Public Reporting on Quality in the United States and the United Kingdom

In Both Countries the Imperatives of Accountability and Quality Improvement Make the Wider Development and Implementation for Report Cards Inevitable

Published in: Health Affairs, v. 22, no. 3, May/June 2003, p. 134-148

Posted on RAND.org on January 01, 2003

by Martin Marshall, Paul G. Shekelle, H. T O Davies, Peter C. Smith

Read More

Access further information on this document at content.healthaffairs.org

This article was published outside of RAND. The full text of the article can be found at the link above.

The public reporting of comparative information about health care quality is becoming an accepted way of improving accountability and quality. Quality report cards have been prominent in the United States for more than a decade and are a central feature of British health system reform. In this paper the authors examine the common challenges and differences in implementation of the policy in the two countries. They use this information to explore some key questions relating to the content, target audience, and use of published information. The authors end by making specific recommendations for maximizing the effectiveness of public reporting.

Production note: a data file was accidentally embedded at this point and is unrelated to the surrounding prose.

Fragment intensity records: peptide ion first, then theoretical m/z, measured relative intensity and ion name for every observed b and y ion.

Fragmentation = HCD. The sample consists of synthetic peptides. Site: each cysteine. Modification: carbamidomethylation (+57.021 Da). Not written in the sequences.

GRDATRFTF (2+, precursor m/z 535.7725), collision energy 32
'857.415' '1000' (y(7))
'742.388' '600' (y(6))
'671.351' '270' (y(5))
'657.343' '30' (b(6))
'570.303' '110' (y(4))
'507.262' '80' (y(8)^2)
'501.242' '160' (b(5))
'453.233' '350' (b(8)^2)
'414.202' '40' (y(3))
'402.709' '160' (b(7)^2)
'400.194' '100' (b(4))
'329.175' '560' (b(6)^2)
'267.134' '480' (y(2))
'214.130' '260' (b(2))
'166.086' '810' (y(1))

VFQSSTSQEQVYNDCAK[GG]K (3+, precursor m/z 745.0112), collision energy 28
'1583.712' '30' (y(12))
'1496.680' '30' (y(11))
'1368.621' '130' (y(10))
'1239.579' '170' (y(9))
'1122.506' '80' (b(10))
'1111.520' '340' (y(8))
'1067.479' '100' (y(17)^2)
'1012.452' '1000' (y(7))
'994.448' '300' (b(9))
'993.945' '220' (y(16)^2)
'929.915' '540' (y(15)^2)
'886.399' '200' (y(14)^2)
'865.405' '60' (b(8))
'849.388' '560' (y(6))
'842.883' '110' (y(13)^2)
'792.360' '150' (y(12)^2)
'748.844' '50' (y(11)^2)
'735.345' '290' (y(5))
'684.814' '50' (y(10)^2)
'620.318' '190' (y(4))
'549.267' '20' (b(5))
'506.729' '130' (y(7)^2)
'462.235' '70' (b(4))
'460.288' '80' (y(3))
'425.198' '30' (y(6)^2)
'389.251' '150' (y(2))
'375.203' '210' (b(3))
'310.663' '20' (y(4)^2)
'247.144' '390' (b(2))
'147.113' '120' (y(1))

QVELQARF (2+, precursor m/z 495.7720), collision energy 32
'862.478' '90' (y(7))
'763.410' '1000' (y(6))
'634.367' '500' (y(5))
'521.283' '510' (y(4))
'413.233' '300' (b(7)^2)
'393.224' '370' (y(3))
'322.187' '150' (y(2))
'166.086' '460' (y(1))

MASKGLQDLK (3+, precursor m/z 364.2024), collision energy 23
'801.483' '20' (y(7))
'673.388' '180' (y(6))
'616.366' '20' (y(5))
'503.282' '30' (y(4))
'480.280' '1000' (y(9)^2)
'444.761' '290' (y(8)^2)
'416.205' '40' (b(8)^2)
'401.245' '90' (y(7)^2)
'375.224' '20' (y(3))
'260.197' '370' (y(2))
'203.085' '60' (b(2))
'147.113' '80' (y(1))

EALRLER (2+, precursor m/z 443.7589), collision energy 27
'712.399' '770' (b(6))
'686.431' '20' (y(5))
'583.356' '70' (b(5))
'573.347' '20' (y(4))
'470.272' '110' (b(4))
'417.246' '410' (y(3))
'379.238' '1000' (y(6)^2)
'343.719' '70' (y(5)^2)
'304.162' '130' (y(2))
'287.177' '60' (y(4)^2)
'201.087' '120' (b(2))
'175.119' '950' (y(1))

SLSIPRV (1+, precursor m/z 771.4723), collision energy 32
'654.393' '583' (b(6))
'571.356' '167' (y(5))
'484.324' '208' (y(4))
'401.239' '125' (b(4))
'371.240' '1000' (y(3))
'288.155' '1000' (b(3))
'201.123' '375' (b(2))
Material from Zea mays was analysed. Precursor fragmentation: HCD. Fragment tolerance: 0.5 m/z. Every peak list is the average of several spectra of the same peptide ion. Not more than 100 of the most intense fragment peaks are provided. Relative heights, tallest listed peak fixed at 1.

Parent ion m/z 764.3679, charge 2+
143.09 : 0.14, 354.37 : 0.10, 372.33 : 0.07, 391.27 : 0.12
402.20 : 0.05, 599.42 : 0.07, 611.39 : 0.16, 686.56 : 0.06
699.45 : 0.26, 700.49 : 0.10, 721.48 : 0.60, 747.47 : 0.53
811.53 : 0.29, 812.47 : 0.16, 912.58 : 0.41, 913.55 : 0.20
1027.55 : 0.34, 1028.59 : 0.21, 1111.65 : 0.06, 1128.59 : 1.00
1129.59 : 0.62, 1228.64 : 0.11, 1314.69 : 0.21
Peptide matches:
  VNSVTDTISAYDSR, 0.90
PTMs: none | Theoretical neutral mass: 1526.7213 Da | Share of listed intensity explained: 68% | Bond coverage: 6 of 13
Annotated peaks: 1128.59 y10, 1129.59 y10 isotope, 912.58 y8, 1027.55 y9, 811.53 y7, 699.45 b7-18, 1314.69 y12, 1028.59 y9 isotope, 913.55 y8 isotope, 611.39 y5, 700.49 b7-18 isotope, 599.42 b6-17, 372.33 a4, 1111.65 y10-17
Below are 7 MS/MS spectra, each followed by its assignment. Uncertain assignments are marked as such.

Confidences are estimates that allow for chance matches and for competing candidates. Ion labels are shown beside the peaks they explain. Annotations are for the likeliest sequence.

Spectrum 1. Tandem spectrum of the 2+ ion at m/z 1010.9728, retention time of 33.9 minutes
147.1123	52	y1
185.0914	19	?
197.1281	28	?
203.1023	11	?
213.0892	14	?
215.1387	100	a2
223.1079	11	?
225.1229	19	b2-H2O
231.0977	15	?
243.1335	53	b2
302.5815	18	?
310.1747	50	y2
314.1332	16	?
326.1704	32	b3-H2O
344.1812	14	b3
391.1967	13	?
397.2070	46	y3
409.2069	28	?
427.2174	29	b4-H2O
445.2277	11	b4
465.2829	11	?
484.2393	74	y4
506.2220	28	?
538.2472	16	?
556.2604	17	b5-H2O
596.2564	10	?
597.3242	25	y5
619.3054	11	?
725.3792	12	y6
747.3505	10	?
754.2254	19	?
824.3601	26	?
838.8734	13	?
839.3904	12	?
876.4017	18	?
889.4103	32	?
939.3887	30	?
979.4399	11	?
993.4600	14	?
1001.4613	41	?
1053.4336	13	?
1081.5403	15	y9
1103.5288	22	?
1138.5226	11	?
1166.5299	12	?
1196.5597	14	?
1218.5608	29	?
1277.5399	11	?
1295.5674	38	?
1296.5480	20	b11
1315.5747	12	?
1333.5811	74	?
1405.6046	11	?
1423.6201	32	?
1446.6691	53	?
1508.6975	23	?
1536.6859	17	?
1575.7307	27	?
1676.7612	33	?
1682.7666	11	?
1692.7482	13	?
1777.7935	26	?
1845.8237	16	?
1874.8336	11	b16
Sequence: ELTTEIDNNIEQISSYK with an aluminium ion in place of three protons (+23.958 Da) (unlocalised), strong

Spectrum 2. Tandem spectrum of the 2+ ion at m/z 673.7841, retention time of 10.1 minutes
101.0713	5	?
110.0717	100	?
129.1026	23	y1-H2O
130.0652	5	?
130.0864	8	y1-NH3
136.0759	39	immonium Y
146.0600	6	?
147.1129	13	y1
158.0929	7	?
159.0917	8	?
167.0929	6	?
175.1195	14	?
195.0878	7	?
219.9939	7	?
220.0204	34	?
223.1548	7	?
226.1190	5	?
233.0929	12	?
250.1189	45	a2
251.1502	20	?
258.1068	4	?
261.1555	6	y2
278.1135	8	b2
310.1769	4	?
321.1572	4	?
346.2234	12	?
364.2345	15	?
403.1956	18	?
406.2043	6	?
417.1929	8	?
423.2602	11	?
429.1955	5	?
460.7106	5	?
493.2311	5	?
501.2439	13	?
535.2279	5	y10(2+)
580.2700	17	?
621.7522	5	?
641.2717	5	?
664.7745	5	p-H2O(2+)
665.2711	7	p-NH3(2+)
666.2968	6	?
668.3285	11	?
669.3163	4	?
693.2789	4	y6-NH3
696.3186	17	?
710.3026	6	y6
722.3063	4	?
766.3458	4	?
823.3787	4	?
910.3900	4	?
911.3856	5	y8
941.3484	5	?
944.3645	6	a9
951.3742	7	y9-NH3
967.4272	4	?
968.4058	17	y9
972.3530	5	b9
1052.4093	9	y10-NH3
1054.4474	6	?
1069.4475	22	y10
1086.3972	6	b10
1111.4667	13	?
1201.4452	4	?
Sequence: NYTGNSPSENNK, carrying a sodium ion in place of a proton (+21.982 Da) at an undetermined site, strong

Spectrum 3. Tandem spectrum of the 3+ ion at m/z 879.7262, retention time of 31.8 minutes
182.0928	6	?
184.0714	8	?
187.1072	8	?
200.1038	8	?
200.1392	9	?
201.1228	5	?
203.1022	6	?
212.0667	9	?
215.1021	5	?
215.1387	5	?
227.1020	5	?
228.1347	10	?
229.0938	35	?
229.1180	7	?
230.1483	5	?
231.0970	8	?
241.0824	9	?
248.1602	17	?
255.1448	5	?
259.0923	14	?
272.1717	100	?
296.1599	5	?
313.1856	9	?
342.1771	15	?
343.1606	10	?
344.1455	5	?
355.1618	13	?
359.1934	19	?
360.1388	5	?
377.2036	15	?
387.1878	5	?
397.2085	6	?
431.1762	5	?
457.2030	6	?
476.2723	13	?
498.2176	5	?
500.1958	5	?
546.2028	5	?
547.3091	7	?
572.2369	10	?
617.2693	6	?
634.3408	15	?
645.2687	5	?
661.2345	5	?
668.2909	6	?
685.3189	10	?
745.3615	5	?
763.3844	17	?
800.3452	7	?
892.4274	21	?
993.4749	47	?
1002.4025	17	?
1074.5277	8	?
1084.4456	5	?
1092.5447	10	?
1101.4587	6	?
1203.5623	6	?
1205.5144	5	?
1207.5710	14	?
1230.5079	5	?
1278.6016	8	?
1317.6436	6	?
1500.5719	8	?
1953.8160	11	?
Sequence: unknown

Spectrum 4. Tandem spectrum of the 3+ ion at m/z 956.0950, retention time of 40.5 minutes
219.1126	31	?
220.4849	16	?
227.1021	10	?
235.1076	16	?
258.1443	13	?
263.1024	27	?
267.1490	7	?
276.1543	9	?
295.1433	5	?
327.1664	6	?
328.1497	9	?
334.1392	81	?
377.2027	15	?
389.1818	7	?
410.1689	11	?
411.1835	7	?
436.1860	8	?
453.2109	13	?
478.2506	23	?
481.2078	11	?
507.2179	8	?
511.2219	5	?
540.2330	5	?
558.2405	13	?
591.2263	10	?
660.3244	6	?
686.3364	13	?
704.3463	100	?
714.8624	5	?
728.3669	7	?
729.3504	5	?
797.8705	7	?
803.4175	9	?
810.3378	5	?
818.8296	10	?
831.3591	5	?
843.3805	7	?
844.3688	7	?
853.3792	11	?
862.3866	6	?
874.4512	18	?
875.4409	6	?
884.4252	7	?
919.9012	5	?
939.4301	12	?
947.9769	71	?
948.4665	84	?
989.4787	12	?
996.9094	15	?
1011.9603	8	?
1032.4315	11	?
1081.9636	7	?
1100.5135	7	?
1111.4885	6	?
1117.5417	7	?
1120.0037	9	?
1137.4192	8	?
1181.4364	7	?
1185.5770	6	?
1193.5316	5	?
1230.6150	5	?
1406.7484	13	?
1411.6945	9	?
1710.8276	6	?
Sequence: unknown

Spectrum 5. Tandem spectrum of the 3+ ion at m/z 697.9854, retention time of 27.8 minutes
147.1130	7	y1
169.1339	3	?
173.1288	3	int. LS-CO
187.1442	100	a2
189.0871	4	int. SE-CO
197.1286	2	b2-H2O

Research conducted by

This report is part of the RAND Corporation external publication series. Many RAND studies are published in peer-reviewed scholarly journals, as chapters in commercial books, or as documents published by other organizations.

The RAND Corporation is a nonprofit institution that helps improve policy and decisionmaking through research and analysis. RAND's publications do not necessarily reflect the opinions of its research clients and sponsors.